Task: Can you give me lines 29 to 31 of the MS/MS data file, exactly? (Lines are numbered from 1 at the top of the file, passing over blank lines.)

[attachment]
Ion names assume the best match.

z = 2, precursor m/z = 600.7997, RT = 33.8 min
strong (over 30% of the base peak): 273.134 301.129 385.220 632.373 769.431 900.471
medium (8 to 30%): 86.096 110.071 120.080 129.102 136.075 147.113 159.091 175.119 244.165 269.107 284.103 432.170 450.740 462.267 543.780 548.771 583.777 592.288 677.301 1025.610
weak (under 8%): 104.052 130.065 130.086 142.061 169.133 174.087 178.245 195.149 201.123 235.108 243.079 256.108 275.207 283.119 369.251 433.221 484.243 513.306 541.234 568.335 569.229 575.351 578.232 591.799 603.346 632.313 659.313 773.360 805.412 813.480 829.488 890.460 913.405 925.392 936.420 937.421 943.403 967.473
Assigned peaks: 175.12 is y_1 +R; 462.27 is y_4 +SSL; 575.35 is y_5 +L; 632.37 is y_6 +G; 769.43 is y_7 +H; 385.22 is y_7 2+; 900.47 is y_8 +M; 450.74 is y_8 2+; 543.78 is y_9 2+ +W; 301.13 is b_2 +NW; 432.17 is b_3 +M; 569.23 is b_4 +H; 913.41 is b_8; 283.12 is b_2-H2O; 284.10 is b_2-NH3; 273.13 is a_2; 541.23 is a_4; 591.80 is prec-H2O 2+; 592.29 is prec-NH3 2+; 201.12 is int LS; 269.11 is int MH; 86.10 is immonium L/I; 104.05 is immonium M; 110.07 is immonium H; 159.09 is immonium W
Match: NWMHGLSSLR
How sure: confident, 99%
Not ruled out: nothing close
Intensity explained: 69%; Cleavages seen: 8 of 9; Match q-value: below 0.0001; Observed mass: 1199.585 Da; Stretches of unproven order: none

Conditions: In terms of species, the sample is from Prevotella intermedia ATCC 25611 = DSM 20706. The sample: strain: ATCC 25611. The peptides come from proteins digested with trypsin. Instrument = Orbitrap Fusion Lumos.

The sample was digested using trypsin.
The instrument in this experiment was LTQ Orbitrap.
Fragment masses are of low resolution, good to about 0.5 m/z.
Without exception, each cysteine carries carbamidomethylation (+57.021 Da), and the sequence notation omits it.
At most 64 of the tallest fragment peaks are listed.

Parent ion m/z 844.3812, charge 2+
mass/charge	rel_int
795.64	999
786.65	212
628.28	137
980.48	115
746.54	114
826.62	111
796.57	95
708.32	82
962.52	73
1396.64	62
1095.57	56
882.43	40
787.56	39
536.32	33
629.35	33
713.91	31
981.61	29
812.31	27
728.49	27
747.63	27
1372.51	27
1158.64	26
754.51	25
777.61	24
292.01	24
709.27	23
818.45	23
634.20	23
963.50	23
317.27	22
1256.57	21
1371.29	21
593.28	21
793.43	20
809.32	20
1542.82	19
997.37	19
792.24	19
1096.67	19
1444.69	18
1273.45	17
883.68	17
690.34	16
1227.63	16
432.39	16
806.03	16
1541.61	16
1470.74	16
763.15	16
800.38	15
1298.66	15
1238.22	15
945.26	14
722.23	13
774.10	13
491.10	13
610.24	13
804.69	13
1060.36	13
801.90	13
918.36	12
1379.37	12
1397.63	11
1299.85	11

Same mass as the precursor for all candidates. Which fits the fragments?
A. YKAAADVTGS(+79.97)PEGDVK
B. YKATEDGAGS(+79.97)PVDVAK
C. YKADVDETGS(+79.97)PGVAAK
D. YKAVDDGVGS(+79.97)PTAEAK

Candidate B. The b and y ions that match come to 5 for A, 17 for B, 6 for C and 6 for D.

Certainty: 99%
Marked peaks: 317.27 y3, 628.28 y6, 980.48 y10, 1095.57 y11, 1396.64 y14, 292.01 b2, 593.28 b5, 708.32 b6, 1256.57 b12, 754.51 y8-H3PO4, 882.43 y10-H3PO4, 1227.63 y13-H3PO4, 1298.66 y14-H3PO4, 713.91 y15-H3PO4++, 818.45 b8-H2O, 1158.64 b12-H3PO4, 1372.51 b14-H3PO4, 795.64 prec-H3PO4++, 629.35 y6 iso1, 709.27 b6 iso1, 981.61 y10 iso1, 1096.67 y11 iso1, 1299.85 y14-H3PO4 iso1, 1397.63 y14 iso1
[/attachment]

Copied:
1095.57	56
882.43	40
787.56	39